A major player in Outlast‘s success is the wonderful sound design. As Upshur is chased and hears things lurking nearby he’ll begin to panic as his heart rate increases. With the adrenaline flowing he struggles to control his breathing and we can hear his anxiety, which in turn puts us on edge. Should some monstrosity get too close he’ll tense up and limit his verbal noise in the hope it doesn’t hear his panting. The musical score shifts and crescendos as a threat approaches. Should you be spotted the aural attack heightens your senses and furthers the panic. It’s masterfully crafted.

The inhabitants of this asylum are unpredictable. It’s hard to know when an event occurs through design or by accident. At times hiding in the only locker at the end of a hall will confuse the perpetrator, but don’t take that for granted. Hiding in one of five bathroom cubicles could still end in that door being smashed down. Sprint around a corner and an inmate armed with a bloodied machete may be waiting. Again, however, he may ignore you and remain oblivious to what’s happening as if trapped in some internal struggle. Take that for granted and a seemingly docile escapee will later surprise you.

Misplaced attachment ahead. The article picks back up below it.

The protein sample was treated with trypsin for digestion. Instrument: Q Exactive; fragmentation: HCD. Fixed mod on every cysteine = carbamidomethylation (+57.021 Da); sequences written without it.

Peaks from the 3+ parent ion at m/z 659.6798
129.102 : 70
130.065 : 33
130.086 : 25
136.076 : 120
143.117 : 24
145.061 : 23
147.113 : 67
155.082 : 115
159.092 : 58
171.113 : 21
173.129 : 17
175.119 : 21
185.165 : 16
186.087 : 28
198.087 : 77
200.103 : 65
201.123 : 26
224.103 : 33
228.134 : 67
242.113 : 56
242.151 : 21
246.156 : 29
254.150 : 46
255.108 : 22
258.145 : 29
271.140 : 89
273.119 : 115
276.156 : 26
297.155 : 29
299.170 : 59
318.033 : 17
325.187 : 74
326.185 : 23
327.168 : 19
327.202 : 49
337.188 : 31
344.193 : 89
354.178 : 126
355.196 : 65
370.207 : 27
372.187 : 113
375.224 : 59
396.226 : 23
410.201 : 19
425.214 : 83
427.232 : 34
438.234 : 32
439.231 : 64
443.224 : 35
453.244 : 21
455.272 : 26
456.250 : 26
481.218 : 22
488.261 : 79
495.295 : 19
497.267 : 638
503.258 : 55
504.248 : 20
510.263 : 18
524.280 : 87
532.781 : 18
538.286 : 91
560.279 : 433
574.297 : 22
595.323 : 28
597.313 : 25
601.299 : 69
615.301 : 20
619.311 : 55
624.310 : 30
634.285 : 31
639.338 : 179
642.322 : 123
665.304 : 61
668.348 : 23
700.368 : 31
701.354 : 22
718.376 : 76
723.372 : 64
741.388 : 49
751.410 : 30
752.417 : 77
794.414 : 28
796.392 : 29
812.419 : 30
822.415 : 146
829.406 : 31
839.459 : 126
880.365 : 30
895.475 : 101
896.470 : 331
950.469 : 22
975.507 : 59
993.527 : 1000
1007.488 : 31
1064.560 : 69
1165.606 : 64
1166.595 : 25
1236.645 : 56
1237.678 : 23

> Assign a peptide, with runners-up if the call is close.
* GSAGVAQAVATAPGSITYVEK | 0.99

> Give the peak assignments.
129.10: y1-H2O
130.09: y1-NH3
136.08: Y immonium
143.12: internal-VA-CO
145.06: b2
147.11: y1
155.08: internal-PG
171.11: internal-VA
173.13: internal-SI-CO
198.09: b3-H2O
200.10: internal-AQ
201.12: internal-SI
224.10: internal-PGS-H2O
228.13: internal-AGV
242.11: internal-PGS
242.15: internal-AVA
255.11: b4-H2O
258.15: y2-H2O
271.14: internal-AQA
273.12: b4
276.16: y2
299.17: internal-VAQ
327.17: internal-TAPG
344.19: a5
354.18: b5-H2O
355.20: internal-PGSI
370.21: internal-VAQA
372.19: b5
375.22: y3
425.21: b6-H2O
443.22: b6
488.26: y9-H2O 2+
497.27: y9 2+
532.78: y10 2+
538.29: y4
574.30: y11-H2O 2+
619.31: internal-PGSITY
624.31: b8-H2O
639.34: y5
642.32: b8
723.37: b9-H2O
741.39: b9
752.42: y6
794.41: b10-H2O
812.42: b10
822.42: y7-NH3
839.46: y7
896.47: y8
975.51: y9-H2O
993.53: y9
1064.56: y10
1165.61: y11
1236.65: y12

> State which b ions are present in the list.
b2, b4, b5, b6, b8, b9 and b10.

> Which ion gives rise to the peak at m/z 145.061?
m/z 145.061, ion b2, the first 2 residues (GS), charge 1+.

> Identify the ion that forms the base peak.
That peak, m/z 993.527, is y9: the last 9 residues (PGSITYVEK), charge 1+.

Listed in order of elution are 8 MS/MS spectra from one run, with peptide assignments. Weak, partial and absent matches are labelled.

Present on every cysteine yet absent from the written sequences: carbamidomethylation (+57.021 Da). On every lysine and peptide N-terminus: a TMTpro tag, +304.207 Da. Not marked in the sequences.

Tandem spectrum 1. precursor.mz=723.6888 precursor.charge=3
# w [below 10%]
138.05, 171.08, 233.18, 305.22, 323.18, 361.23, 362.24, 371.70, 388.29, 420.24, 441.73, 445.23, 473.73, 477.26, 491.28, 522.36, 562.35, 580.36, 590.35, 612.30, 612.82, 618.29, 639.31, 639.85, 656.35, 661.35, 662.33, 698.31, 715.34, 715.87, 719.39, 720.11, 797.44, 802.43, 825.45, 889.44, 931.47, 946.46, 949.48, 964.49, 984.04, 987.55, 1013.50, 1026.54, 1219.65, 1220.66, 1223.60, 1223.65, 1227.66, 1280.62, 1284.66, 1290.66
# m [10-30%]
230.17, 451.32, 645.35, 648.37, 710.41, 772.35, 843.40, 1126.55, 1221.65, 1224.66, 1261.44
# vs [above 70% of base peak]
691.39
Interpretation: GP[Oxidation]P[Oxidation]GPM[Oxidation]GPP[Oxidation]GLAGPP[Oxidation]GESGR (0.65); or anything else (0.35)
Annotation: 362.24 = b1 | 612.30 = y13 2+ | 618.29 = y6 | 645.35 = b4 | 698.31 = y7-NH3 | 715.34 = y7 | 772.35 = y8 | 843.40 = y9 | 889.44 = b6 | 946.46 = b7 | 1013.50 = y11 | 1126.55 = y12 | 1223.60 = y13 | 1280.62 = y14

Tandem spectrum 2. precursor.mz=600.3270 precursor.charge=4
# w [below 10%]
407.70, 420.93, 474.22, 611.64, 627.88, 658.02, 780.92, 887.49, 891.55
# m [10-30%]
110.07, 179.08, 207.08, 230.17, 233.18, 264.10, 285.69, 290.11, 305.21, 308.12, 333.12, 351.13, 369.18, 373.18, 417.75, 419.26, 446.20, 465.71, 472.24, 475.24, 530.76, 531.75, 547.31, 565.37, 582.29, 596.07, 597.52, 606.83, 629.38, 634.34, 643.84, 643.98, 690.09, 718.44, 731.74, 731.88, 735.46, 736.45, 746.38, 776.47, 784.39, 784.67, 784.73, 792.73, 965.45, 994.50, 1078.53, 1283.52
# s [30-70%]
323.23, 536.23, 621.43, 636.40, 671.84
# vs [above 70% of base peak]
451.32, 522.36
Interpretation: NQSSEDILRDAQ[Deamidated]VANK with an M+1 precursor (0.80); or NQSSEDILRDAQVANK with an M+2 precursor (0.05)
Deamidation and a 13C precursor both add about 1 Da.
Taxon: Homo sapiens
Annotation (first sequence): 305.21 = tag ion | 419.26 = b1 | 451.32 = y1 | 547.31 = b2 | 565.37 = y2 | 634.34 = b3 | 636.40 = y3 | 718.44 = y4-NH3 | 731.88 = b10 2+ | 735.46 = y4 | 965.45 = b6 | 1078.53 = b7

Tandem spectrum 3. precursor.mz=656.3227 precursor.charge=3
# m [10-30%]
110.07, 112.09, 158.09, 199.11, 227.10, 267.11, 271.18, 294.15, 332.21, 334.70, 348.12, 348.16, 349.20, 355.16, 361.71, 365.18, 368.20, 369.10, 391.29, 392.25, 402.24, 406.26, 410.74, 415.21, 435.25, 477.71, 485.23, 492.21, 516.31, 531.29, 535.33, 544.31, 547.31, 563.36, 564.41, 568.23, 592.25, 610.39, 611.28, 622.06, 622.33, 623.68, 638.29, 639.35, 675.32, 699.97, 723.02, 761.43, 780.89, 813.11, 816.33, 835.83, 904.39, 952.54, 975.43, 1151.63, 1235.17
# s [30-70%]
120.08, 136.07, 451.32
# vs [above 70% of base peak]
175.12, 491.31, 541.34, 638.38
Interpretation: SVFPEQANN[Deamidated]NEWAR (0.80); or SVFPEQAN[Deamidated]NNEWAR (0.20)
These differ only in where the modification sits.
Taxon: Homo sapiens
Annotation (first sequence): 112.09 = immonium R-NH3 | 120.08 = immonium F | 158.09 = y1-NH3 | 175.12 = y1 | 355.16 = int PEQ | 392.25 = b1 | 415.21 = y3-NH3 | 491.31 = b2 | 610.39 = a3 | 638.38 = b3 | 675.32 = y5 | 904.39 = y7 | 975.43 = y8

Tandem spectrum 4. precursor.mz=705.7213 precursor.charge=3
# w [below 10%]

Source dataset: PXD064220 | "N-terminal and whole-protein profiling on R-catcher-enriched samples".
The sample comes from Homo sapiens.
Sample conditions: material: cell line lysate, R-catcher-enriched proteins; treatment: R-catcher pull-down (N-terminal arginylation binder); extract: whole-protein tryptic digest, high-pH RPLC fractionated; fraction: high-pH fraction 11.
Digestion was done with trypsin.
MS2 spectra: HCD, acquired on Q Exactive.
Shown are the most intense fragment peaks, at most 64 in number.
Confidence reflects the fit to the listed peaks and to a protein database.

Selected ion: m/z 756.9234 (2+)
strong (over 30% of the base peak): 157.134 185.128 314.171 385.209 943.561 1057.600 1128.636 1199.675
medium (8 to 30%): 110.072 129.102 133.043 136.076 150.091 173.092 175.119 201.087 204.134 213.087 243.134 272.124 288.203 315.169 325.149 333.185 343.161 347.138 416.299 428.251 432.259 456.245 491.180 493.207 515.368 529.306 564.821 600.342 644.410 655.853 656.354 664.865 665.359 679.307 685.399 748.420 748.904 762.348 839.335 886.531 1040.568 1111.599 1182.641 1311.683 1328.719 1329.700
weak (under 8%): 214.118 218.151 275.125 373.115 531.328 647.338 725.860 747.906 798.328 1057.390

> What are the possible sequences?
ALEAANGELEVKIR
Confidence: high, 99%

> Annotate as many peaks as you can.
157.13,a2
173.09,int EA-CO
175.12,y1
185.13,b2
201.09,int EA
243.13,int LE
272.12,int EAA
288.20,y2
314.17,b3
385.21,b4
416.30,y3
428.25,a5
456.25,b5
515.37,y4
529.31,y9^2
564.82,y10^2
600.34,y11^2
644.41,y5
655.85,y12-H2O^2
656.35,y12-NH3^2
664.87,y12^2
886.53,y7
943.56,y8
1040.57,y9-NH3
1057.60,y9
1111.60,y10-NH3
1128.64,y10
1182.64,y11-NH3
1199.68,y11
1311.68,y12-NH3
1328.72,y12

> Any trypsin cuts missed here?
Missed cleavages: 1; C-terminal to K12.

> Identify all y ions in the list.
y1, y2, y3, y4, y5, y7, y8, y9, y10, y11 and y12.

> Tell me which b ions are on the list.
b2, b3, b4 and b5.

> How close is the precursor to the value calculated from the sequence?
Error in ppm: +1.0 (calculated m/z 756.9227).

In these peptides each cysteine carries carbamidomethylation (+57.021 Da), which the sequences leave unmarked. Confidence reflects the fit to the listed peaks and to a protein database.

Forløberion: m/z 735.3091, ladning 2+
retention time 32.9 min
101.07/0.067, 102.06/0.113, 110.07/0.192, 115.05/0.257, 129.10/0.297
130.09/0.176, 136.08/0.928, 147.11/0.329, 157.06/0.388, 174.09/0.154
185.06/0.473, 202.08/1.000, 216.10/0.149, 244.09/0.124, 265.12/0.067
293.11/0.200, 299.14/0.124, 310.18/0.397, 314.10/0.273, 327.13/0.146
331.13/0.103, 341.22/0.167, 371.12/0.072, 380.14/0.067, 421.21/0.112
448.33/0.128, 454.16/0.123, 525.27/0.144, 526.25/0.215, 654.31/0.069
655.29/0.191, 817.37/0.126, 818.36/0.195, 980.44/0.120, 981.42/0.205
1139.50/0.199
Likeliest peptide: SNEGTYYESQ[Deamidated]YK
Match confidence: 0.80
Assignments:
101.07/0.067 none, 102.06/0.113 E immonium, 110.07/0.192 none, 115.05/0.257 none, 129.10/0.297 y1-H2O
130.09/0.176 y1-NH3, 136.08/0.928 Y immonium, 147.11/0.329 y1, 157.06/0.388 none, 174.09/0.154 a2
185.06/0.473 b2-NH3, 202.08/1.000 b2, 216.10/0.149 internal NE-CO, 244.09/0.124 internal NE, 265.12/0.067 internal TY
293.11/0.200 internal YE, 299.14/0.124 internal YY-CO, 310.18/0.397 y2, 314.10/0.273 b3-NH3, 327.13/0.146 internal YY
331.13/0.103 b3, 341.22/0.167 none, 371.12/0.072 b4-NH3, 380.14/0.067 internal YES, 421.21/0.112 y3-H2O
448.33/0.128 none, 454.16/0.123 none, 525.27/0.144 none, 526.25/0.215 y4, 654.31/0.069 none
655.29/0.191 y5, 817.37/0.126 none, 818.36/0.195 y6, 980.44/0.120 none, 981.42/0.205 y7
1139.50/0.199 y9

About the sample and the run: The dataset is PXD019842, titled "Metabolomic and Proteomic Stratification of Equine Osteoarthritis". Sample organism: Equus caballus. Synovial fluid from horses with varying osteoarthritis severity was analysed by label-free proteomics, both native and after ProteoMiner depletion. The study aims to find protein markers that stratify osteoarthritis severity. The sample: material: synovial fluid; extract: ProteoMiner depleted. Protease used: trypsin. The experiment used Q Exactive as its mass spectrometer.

“My palms had begun to sweat from the undeterred level of threat.”Add in the central concept that there are no weapons to fight back with – thus removing the typical notion of the empowered hero – and that the only option is to run and hide results in some frightening sequences. Some will find this too much or a level of difficulty they’ll deem unpleasant. Though it isn’t hard in the common sense, completely losing bearing of direction and what’s going on will happen and is intentional.

One harrowing part got to me more than any other videogame has before. After several exchanges of running around in the dark with only night vision to light the corridors, hiding, being found, escaping, and repeating, it felt like hours had passed. My palms had begun to sweat from the undeterred level of threat. The tightening in my chest had become uncomfortable. Taking a few minutes to catch my breath whilst hid in a dark corner, it became evident that the means of escape had been staring me in the face the entire time. Becoming scared eliminates common sense and the obvious becomes hidden.